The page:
If The Shoe Doesn’t Fit…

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HA note: The following is reprinted with permission from Darcy’s blog Darcy’s Heart-Stirrings. It was originally published on May 28, 2014.

So here’s the deal, and I’m just gonna lay it out for you.

When I and my friends discuss “the homeschool culture” or the “homeschool movement”, when we tell stories about growing up in that culture and its effects, we are not talking about all people who educate at home.

We are talking about a very specific religious sub-culture, with specific teachings, whose purpose was to create an entire culture based on certain principles that were purposefully counter-cultural. 

It doesn’t matter than many of us experienced differences within this culture, some on very extreme ends of a spectrum. When we say “courtship”, or “umbrella of authority”, or “modesty”, everyone who grew up in the culture knows what we’re talking about.  

So can we please just stop with the comments about how not all homeschoolers are “like that”? We get it. We’re not saying all home educators are the same. We’re not dissing homeschooling. We’re not saying “if you homeschool, you fit the shoe we’re throwing”. Just stop alreadyIf the shoe doesn’t fit, quit complaining to us about how the shoe we’re describing doesn’t fit you and maybe realize we’re not talking about your foot. If you can’t relate, it’s probably because you didn’t grow up in the homeschooling culture and you’re not part of it now. That’s perfectly OK. Matter of fact, it’s wonderful!

What gets tiring are the comments that decry how unfair we are to all homeschoolers. Those are major facepalm moments for me and my friends. We wonder if you even read what we wrote or care to understand it. Why you feel the need to defend yourself when*we’re not even talking about you*. (The people who just have to comment about how they’re not even religious but they’re homeschoolers and nothing like what we describe really make me want to bang my head on my computer.) This seems like it should be self-explanatory but apparently not.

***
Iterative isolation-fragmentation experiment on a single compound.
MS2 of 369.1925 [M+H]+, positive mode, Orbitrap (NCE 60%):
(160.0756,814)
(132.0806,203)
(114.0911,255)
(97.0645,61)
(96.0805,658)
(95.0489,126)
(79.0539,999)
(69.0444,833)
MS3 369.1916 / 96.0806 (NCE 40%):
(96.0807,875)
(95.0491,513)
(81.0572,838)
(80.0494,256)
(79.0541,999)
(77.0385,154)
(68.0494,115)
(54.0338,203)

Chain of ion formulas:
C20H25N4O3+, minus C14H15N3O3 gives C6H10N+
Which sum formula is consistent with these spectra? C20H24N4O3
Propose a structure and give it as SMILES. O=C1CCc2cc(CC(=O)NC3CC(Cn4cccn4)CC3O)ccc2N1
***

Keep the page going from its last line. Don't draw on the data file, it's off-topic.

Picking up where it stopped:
When I write about my experiences, when Libby Anne writes about a specific sub-culture and how unsafe it is for women, when anyone on Homeschoolers Anonymous writes just about anything, someone (or several someones) just have to cry foul about how unfair we’re being even though we’re not talking about them or about home educators everywhere. I would completely understand the outcry if we were going around writing about how horrible homeschooling is and how terrible are the people that home educate and how all homeschooling should be banned because homeschooling = BAD. But, we’re not.

So, for the record, we know that “not all homeschoolers” are “like that”. The culture we grew up in that is still alive and well IS “like that”. If you’re not “like that”, we’re not talking about you. OK? OK. Good talk.

3 comments

  • Distrust anyone who says “not all x are like that.” It’s called derailing, and I can guarantee you that instead of using their critical thinking skills to understand the context of the subject, they are going on the defensive, and they probably are actually like that.

  • Well said!

  • To put the shoe on the other foot, here’s what I’ve been doing: When homeschool parents get together and talk about how wonderful homeschooling is OR how terrible any other form of schooling is, I jump in with, “But not all homeschoolers are like that. Some kids have a bad experience in their homeschools…” OR, “But not all public school experiences are bad. Some kids do very well in public school…” I feel like I’m putting my foot in my mouth (to take the pun a bit too far?! haha), but I care about dispelling myths about homeschool.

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